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Review: Epiphan Pearl Nano

Epiphan's Pearl Nano ($1,495) provides an outstanding feature set in a polished hardware and software package, and it should be a strong candidate for those who are seeking a hardware encoder for lecture or interview capture or any of the other use cases the product supports.

In addition, Pearl Nano supports simplified broadcasting, which you also enable in the Streaming panel (Figure 6, below). On the left in Figure 6, you can see the options for HTTP and RTSP streaming and the ability to enable HLS streaming, along with stream access controls. On the right, in the channel status screen, you can see where to grab the URLs for the different protocols so you can distribute them for viewing.

Figure 6. Enabling streams for direct viewing from the unit (on the left) and grabbing the ULRs (on the right)

Using this technique, I was able to play the local stream on my iPhone, which is shown in Figure 7 (below), and other computers in my office network. This functionally would seem to be ideally suited for small, in formal audiences, with some type of multicast solution (which the unit also supports) for enterprise- wide viewing. Pearl Nano can also stream using Universal Plug and Play (UPnP). This allows compatible players on the network to discover and play Pearl Nano-encoded streams.

Figure 7. Playing video directly from Pearl Nano on my iPhone

You record with Pearl Nano either by inserting an SD card into the slot or by adding an M2 SATA SSD drive to Pearl Nano’s expansion bay and then pressing the capture button on the front of the system. The SD card is formatted for Linux, so you can’t directly read the card in most Mac or Windows systems. However, you can download captured files in Mac/Windows format from any computer logged into the Pearl Nano, which is even more convenient than popping out the card and installing it in a card reader. Or, you can configure Pearl Nano to automatically copy the captured files to an attached USB drive or upload the files to remote systems via FTP, CIFS, SCP, WebDAV, and AWS S3.

Finally, Pearl Nano is compatible with Epiphan Cloud, which allows you to control multiple Epiphan devices from a single interface.


To test Pearl Nano, I created multiple sets of recordings. The first compared Pearl Nano’s output with video captured on a separate computer via OBS using an Epiphan 4K USB dongle. The second compared Pearl Nano’s output with video recorded by an ATEM Mini Pro. In all tests, I output via HDMI from the source to an HDMI splitter, which output the same video to both capture devices. One set of recordings used disk-based test files played out of the HDMI port on a Mac Mini as the source. Another used a Panasonic AGHMC150 camcorder, and the final set used a Sony a6300 DSLR.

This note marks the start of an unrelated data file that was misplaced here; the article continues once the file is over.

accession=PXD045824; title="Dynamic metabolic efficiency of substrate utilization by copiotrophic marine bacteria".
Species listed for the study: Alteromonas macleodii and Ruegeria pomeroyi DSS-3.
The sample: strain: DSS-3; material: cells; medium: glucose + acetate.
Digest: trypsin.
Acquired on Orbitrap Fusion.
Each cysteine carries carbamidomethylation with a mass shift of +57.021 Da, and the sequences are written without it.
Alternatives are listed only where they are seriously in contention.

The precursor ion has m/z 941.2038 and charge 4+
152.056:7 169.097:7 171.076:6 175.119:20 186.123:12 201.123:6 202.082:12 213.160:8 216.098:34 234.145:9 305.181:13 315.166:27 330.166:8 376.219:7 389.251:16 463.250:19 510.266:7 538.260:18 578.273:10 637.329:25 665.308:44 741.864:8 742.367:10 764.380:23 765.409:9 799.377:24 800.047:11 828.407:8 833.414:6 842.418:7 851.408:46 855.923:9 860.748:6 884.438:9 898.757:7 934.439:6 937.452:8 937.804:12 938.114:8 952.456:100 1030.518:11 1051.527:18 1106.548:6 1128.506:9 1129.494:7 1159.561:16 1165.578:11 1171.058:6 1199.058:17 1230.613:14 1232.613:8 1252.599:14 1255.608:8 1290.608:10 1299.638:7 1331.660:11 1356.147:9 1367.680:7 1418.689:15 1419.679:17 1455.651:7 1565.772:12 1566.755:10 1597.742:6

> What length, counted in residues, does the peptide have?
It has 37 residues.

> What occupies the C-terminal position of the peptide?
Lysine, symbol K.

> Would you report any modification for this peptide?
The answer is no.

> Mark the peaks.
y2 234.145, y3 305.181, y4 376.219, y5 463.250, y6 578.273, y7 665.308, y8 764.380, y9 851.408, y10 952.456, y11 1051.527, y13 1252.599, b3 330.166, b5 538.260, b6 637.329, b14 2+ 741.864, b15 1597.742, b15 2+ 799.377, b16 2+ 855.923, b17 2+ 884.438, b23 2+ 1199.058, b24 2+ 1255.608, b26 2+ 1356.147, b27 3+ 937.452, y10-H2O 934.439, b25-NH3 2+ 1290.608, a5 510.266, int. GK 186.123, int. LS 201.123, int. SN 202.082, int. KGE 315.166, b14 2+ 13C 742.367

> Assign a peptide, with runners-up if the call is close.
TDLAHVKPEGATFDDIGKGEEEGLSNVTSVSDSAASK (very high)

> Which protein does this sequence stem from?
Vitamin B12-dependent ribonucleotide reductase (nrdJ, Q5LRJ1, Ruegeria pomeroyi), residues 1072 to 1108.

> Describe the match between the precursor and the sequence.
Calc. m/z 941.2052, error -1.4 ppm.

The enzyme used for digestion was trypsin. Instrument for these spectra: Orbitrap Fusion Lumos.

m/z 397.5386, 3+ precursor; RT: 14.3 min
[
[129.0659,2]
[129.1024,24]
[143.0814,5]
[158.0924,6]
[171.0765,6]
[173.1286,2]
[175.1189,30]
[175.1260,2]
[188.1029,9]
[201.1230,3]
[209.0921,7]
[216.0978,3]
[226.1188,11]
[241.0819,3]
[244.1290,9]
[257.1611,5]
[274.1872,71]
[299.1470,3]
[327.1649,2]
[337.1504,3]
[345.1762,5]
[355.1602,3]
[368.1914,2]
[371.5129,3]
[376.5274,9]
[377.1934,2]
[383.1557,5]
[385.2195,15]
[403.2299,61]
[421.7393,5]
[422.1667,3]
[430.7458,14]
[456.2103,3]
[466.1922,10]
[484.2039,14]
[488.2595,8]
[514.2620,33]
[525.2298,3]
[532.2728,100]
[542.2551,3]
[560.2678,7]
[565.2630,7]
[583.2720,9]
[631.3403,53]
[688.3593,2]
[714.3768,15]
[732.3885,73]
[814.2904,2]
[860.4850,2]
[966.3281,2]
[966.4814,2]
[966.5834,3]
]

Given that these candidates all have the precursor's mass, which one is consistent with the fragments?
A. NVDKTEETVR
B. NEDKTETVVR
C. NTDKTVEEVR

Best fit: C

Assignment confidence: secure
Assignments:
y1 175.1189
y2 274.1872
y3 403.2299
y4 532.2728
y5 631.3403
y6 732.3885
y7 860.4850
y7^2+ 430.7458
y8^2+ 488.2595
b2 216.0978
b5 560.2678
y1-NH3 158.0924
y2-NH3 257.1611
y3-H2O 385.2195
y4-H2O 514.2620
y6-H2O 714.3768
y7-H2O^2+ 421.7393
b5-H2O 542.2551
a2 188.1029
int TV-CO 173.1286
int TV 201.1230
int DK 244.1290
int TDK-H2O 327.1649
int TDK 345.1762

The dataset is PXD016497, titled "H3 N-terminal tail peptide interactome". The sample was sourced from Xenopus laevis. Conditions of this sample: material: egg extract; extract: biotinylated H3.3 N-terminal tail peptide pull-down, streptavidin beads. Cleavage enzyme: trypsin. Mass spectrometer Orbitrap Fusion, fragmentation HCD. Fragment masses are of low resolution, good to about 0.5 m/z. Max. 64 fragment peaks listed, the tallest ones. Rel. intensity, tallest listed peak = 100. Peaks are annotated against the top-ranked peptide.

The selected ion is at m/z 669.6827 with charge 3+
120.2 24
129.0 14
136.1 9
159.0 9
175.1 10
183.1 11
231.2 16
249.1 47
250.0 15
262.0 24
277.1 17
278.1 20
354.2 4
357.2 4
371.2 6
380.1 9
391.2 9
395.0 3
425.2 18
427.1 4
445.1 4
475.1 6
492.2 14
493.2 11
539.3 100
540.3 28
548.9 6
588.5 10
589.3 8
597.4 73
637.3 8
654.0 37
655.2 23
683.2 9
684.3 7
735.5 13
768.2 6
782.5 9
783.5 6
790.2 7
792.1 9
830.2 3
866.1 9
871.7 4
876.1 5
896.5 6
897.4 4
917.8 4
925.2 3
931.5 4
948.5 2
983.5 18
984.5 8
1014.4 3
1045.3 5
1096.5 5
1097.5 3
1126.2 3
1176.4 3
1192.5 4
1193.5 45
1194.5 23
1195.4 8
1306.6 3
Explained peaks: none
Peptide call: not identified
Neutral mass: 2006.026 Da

These tests revealed two issues. The most serious was that Pearl Nano introduced a grayish color cast over the recorded video that didn’t exist in the other tested outputs. It’s not something that viewers would likely notice when viewing just the recorded or streaming files, but when I toggled between the source and the output, the cast was obvious. You can see this on the right in Figure 8 (below).

Figure 8. Note the grayish cast on the left side of my face (the right side of the image).

I asked Epiphan about this, and a representative responded, “The color ‘cast’ or shift is a result of Nano converting all incoming video signals to limited RGB range. This is a known bug. The development and QA teams are aware of the issue and it will be investigated to fix in a future firmware update.” When pressed about the timing of the release, my Epiphan contact replied, “We expect a fix for the ‘casting’ issue to be part of the free firmware update that is expected to be released in May.”

The other issue with Pearl Nano’s output is related to periodic single-frame skips in the recorded video. I saw a similar pattern with OBS, but the ATEM Mini Pro dropped no frames in our tests. This isn’t as serious as the cast issue, since few, if any, viewers would notice a single frame drop every few moments. When I reported this to Epiphan, I learned that it was potentially a new bug. Regarding when it would be resolved, my Epiphan contact said, “The frame drop is something that we are currently investigating so I cannot comment on whether that will be part of the May release. It depends on what we uncover.”

Assuming that Epiphan resolves these two issues, I can recommend Pearl Nano without reservation. Readers who are considering buying Pearl Nano should check the Streaming Media website when they read this article, and I’ll confirm if the issues were fixed as soon as I can.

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Epiphan's George Herbert describes how Epiphan uses SRT (Secure Reliable Transport) and remote contribution encoders with multiple remote guests to upgrade streaming quality substantially over what Zoom provides in this clip from his presentation at Streaming Media Connect 2021.